You pay 15% tax on the first 41200 dollars, then 28% on the next 58400 dollars (99600 - 41200), and then 31% on the next 52150 dollars (151750 - 99600)... etc. The result is you *always* make more money by making more money. ;P ...even if you "fall" into the next tax bracket. some people spend entirely too much time trying to get into a lower tax bracket because they think that they pay 28% or 31% on *ALL* their income. lots of mis-information.


If you factor the taxes incorrectly a single making $59750 would pay $16730 (28%) in federal income tax not the $13525.50 (22.63682008%) he really needs to pay.

Imagine what happens to a single who makes $59800... does he pay 31% of his total income ($18538) or $13541 [24650 * .15 + (59750 - 24650) * .28 + 50 * .31]? The correct answer is $13541, which is only 22.64381270% in tax. =)


The main point of this is that just because you are "in the 28% tax bracket" does *NOT* mean you pay 28% in taxes. being at the very top of the 28% tax bracket you only actually pay 22% in taxes... the lower in the bracket you are the lower the percent of your income you pay to tax, (tax ranges from 15% upto 22% in the "single's 28% bracket", and 22% upto 26% in the "single's 31% bracket", etc...).


Saying that someone pays 36% in tax because they make 200k a year is just plan wrong, they pay much closer to 30% in federal income tax. that 6% difference is *alot* of money ($11,229.50)... ;)


If those numbers still don't make sense I'll try explaining again... I look forward to TMFPixy's posts on Roth vs Traditional IRAs.

Later,
Kilmarnoch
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Kilmarnoch,

Comes the dawn. XtraFool was speaking of effective rates and I was thinking of marginal rates. There is indeed a big difference between the two. The first is based on someone's total tax bill, and the latter is based on the cost of every incremental dollar. Don't take that incremental dollar, and the effective rate declines.

<<Tax rates are going to go up not down.

When congress realises throwing away 20% of each year's tax revenues to pay interest on the debt is stupid and if Social Security hasn't been canceled in 20 years, people are going to be *dreaming* of the "good old days" when the normal bracket was only 28%. Think about what tax rates would pay off the national debt in a 30 year period *OR* fund SS in 2020... in the future I expect the "average tax bracket" to be in the low 40% range.>>

Agreed, but I fear it will come in the form of a flat tax or, worse, some kind of national value added tax or a combination of the two. If that does occur (and I fervently hope it won't), everyone's plans may go down in flames

<<ps. is there a message folder that talks about long term "stability" of the federal budget? *=) >>

Not within TMF.

Regards.....Pixy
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Orangeblood,

<<OK, now in English, por favor? Just so the non-numerologists like me can understand.<g> >>

LOL. Fortunately, Kilmarnoch took care of the answer. I was going to use pig latin just to further confuse you. :-P

Regards......Pixy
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Kilmarnoch,

<<...even if you "fall" into the next tax bracket. some people spend entirely too much time trying to get into a lower tax bracket because they think that they pay 28% or 31% on *ALL* their income. lots of mis-information. ... Saying that someone pays 36% in tax because they make 200k a year is just plan wrong, they pay much closer to 30% in federal income tax. that 6% difference is *alot* of money ($11,229.50)... ;) >>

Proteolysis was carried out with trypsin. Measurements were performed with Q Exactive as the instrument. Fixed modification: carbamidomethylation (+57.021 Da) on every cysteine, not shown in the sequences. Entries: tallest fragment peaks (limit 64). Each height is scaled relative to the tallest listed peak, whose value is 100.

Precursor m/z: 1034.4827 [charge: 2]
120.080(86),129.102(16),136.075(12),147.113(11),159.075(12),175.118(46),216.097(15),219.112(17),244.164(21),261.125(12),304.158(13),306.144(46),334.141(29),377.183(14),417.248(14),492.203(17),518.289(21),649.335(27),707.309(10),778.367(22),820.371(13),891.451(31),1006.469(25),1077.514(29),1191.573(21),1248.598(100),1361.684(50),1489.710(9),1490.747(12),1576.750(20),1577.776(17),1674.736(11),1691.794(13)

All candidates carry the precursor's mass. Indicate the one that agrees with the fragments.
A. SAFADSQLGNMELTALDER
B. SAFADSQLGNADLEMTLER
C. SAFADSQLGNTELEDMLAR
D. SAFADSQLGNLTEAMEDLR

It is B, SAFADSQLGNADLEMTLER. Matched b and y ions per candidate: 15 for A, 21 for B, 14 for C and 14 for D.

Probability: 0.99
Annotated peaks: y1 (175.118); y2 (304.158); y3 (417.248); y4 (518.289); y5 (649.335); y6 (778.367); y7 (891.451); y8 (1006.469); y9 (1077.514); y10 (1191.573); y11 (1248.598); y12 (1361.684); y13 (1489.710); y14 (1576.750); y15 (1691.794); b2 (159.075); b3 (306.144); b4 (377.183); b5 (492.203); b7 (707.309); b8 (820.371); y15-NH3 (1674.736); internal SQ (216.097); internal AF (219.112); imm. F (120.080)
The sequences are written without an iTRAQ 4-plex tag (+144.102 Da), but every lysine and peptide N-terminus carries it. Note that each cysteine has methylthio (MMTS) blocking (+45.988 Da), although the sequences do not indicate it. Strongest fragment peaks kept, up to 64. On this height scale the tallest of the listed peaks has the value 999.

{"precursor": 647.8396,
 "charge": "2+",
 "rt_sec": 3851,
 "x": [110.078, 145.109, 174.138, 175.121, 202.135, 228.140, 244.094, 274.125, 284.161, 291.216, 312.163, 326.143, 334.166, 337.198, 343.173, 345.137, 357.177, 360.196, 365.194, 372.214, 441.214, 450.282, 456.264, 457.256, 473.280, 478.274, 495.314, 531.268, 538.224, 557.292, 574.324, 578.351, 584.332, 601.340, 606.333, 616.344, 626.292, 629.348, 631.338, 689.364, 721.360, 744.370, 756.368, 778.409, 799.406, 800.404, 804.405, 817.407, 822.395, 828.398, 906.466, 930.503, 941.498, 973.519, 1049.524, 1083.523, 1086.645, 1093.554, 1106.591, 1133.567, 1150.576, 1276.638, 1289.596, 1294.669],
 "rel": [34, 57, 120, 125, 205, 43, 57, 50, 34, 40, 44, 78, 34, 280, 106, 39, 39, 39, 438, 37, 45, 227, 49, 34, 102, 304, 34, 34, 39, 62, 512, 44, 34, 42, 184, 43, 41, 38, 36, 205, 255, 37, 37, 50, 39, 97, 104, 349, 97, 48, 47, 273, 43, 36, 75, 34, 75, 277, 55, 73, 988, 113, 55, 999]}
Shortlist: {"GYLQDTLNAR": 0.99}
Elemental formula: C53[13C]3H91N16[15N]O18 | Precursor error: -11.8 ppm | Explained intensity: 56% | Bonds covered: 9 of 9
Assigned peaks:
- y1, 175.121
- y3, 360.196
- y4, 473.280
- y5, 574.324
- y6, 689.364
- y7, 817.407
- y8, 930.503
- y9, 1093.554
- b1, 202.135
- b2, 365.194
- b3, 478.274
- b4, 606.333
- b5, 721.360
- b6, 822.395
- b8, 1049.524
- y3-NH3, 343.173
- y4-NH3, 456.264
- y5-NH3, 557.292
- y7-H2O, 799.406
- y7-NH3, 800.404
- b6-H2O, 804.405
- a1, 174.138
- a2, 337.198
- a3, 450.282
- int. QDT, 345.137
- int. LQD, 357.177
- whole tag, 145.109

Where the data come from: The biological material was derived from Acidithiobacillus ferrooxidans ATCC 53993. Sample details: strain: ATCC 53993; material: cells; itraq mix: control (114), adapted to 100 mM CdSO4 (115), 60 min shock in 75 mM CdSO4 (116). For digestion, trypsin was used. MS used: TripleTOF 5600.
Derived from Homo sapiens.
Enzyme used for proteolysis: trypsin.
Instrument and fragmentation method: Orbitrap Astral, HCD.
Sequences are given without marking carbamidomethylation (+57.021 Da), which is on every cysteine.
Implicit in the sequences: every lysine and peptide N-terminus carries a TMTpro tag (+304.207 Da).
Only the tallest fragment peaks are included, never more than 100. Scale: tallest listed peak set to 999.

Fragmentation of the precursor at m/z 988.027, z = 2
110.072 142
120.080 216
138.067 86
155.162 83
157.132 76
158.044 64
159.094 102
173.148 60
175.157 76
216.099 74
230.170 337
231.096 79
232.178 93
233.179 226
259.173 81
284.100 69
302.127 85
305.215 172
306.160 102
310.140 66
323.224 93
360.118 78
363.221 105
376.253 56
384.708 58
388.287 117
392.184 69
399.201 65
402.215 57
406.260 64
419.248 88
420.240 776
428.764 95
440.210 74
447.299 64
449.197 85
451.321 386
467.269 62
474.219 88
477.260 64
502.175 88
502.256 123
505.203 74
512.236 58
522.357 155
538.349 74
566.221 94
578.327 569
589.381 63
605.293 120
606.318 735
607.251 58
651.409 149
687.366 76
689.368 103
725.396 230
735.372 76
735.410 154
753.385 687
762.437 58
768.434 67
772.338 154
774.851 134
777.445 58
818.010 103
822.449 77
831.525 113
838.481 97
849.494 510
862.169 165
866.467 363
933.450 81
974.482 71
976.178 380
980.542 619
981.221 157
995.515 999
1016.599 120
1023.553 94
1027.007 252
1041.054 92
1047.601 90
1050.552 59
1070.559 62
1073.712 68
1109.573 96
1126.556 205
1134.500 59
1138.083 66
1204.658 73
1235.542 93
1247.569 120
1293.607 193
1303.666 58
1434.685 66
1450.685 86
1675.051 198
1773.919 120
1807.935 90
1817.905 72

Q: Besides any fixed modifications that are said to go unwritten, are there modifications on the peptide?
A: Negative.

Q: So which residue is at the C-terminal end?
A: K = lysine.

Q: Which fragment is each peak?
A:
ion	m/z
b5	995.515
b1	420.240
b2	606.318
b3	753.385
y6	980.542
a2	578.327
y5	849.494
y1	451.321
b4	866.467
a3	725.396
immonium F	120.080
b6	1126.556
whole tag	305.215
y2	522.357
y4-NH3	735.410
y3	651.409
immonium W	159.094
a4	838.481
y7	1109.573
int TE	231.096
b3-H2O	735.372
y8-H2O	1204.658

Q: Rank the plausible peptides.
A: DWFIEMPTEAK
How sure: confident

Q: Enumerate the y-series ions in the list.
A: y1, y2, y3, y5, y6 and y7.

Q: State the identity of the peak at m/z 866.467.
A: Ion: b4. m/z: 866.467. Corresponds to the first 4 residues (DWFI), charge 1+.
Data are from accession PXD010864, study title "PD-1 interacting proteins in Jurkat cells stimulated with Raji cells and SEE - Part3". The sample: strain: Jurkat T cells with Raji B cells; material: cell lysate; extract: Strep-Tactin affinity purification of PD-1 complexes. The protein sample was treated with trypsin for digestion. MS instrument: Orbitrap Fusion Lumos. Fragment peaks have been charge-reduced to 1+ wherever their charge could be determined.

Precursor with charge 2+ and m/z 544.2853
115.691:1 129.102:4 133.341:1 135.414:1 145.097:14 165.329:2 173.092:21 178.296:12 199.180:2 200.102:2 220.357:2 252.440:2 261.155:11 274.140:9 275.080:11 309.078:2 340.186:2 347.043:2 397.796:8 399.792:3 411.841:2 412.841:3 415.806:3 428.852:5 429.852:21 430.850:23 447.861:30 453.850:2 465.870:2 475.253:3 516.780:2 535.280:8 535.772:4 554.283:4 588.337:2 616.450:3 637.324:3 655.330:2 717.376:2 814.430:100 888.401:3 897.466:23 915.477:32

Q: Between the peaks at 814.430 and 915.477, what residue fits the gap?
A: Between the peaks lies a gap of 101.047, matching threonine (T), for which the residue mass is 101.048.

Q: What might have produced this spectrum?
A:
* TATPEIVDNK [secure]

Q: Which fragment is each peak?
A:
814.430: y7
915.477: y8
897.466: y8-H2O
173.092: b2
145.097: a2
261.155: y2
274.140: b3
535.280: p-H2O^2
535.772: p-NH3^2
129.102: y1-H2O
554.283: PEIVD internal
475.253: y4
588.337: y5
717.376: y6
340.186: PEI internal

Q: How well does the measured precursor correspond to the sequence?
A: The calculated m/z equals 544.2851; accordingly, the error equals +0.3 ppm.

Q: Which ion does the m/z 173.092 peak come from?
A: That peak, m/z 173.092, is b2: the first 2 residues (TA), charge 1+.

I agree. Far too much time is spent trying to avoid taxes. True the incremental dollar will be taxed at a marginal rate, but the effective rate won't move up all that much and the net income still increases. I'll avoid taxes where and when I can, but when I can increase my net income, I fully intend to do so.

Regards......Pixy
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>>>Hope this makes more sense:<<<

Much more, thanks! I appreciate that you put everything in perspective, a lot of people could stand to read your post.

orangeblood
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<I think you should figure on being at a lower tax rate after retirement. I would use 15% instead of 28%.>

I think you are being unrealistically pessimistic. If someone starts saving regularly in a 401(k), an IRA, or a Roth IRA, starting at a suitably young age (say 25 to 30) and does this consistently until age 60 to 65, they should achieve a great return. Even if they wait until they are 70 1/2, they must ultimately take the money out. At that point, the amount they take out will quite possibly put them in the 28%, 31%, 36%, or 39.6% incremental tax bracket, depending on how soon they started these plans, how much they were able to invest each year, their fortune in picking the right investments, etc. It is relatively easy, by employing Foolish methods, to run your capital over $2,000,000, and taking about 5% of that out every year can kick you out of your 15% incremental tax bracket.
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There has been some debate over whether people
will have a higher or lower income, hence tax rate in
retirement.

If I predict my (inflation adjusted) income will
be greater in retirement, I will take this as a sign
that I should start spending more money now *.

I want the check to the undertaker to bounce,
while others want to found dynasties. There
is nothing wrong with either approach, but
you should think about your goals and make
your financial plans to bring them about.

* I might "spend" the money on a sabbatical,
money can buy time as well as things.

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Vtaeger,

<<I want the check to the undertaker to bounce,
while others want to found dynasties. There
is nothing wrong with either approach, but
you should think about your goals and make
your financial plans to bring them about.

* I might "spend" the money on a sabbatical,
money can buy time as well as things.>>

How true. That's why Pixy's motto is, "Ya makes your choices and ya lives with the results." No one has a lock on the "right" choice.

Regards....Pixy